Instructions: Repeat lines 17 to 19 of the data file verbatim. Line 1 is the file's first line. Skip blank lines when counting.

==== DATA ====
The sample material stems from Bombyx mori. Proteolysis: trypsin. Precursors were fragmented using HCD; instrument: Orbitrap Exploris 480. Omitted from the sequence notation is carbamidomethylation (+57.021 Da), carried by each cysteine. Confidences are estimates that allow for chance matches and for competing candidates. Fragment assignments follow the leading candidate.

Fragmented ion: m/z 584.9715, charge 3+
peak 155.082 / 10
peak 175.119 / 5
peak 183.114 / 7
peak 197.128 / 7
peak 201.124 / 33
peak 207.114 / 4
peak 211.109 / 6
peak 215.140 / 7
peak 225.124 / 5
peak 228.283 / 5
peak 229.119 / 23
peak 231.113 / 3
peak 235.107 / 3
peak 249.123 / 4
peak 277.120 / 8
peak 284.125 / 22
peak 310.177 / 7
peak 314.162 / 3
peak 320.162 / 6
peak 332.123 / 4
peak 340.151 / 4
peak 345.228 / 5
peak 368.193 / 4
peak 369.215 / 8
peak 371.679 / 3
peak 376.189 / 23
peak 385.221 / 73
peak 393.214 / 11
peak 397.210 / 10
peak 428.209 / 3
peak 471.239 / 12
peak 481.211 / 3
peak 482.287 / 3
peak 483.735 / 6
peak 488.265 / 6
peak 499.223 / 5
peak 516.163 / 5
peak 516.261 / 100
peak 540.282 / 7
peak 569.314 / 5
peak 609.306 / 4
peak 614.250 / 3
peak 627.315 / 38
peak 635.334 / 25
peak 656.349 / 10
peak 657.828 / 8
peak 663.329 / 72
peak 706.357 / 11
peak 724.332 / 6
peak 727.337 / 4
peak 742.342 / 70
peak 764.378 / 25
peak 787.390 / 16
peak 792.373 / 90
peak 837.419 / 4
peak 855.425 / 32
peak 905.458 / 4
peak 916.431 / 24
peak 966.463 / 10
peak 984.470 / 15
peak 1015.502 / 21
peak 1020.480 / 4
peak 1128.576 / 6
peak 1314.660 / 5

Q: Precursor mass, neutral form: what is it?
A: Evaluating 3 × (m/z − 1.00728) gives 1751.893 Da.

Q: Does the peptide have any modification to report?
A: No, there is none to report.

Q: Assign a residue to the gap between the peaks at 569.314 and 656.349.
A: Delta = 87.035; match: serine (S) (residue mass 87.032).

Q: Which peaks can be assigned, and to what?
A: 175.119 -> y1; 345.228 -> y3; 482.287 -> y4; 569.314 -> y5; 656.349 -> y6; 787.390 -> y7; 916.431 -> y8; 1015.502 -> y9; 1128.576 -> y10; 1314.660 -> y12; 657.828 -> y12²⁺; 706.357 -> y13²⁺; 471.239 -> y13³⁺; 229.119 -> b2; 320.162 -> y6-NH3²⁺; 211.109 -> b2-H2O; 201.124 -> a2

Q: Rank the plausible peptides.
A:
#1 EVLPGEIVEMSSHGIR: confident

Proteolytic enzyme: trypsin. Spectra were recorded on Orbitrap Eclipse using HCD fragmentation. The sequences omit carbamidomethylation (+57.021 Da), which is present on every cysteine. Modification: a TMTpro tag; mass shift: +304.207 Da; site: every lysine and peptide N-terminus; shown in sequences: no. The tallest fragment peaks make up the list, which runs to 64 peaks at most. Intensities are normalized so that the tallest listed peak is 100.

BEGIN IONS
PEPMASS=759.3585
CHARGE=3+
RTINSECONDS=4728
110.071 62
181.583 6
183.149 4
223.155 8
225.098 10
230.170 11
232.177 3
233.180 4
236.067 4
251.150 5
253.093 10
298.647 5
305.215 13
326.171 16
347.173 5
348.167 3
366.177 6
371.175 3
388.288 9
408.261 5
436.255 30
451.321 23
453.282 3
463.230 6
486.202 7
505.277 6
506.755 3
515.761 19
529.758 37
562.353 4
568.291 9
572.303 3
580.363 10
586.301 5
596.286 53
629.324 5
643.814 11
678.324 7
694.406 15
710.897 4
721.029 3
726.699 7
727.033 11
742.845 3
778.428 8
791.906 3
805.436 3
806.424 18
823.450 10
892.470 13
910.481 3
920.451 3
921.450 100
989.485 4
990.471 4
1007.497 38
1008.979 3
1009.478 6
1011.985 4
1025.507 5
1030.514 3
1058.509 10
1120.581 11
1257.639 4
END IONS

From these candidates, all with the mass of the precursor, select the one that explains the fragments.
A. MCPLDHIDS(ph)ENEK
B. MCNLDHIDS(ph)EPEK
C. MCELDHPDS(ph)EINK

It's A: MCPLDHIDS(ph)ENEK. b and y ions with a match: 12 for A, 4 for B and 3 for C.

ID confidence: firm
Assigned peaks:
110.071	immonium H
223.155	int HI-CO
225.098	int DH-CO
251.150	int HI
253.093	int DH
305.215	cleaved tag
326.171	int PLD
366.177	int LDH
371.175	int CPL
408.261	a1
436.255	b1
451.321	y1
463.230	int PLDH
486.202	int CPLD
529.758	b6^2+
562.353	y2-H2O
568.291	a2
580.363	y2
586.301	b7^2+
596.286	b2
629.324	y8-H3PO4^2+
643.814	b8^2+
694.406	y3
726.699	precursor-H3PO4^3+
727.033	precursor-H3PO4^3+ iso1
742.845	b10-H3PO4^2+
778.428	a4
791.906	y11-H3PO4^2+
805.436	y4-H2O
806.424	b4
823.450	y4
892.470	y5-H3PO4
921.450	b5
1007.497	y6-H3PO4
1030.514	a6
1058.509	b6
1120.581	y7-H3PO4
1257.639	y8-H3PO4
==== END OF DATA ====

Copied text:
peak 277.120 / 8
peak 284.125 / 22
peak 310.177 / 7